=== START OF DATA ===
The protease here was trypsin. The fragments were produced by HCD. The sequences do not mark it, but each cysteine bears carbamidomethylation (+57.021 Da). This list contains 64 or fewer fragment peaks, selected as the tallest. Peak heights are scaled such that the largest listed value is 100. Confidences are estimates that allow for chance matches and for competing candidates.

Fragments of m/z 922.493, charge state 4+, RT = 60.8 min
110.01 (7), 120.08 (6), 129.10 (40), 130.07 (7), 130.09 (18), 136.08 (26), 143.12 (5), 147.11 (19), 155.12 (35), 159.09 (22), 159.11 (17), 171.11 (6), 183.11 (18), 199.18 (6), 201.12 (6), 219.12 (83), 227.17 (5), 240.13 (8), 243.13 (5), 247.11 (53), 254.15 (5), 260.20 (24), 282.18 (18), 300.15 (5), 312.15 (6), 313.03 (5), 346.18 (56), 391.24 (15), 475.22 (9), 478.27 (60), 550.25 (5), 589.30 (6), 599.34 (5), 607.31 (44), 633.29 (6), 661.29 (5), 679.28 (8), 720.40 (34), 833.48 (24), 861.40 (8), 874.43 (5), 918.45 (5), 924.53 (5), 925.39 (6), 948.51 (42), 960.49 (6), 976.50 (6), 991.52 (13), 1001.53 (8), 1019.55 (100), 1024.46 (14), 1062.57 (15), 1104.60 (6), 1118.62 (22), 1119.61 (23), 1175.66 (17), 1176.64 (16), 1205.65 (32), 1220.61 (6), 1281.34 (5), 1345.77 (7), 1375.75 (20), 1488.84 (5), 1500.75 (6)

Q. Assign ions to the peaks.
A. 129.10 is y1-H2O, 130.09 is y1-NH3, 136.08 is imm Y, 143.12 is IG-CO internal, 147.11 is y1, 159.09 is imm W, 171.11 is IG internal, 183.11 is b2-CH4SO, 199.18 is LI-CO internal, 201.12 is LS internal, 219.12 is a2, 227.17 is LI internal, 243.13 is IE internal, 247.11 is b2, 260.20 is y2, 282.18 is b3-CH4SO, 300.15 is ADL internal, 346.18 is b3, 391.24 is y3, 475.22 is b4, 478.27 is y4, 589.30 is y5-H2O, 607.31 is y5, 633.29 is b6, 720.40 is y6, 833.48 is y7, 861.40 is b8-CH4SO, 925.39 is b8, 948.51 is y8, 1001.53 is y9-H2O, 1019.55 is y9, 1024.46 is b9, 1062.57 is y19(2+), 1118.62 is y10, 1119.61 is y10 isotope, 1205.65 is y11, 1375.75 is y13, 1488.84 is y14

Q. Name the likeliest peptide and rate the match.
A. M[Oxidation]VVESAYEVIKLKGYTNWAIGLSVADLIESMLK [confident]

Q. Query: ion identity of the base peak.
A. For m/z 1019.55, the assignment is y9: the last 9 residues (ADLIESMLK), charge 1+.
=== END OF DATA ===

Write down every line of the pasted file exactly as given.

The protease here was trypsin. The fragments were produced by HCD. The sequences do not mark it, but each cysteine bears carbamidomethylation (+57.021 Da). This list contains 64 or fewer fragment peaks, selected as the tallest. Peak heights are scaled such that the largest listed value is 100. Confidences are estimates that allow for chance matches and for competing candidates.

Fragments of m/z 922.493, charge state 4+, RT = 60.8 min
110.01 (7), 120.08 (6), 129.10 (40), 130.07 (7), 130.09 (18), 136.08 (26), 143.12 (5), 147.11 (19), 155.12 (35), 159.09 (22), 159.11 (17), 171.11 (6), 183.11 (18), 199.18 (6), 201.12 (6), 219.12 (83), 227.17 (5), 240.13 (8), 243.13 (5), 247.11 (53), 254.15 (5), 260.20 (24), 282.18 (18), 300.15 (5), 312.15 (6), 313.03 (5), 346.18 (56), 391.24 (15), 475.22 (9), 478.27 (60), 550.25 (5), 589.30 (6), 599.34 (5), 607.31 (44), 633.29 (6), 661.29 (5), 679.28 (8), 720.40 (34), 833.48 (24), 861.40 (8), 874.43 (5), 918.45 (5), 924.53 (5), 925.39 (6), 948.51 (42), 960.49 (6), 976.50 (6), 991.52 (13), 1001.53 (8), 1019.55 (100), 1024.46 (14), 1062.57 (15), 1104.60 (6), 1118.62 (22), 1119.61 (23), 1175.66 (17), 1176.64 (16), 1205.65 (32), 1220.61 (6), 1281.34 (5), 1345.77 (7), 1375.75 (20), 1488.84 (5), 1500.75 (6)

Q. Assign ions to the peaks.
A. 129.10 is y1-H2O, 130.09 is y1-NH3, 136.08 is imm Y, 143.12 is IG-CO internal, 147.11 is y1, 159.09 is imm W, 171.11 is IG internal, 183.11 is b2-CH4SO, 199.18 is LI-CO internal, 201.12 is LS internal, 219.12 is a2, 227.17 is LI internal, 243.13 is IE internal, 247.11 is b2, 260.20 is y2, 282.18 is b3-CH4SO, 300.15 is ADL internal, 346.18 is b3, 391.24 is y3, 475.22 is b4, 478.27 is y4, 589.30 is y5-H2O, 607.31 is y5, 633.29 is b6, 720.40 is y6, 833.48 is y7, 861.40 is b8-CH4SO, 925.39 is b8, 948.51 is y8, 1001.53 is y9-H2O, 1019.55 is y9, 1024.46 is b9, 1062.57 is y19(2+), 1118.62 is y10, 1119.61 is y10 isotope, 1205.65 is y11, 1375.75 is y13, 1488.84 is y14

Q. Name the likeliest peptide and rate the match.
A. M[Oxidation]VVESAYEVIKLKGYTNWAIGLSVADLIESMLK [confident]

Q. Query: ion identity of the base peak.
A. For m/z 1019.55, the assignment is y9: the last 9 residues (ADLIESMLK), charge 1+.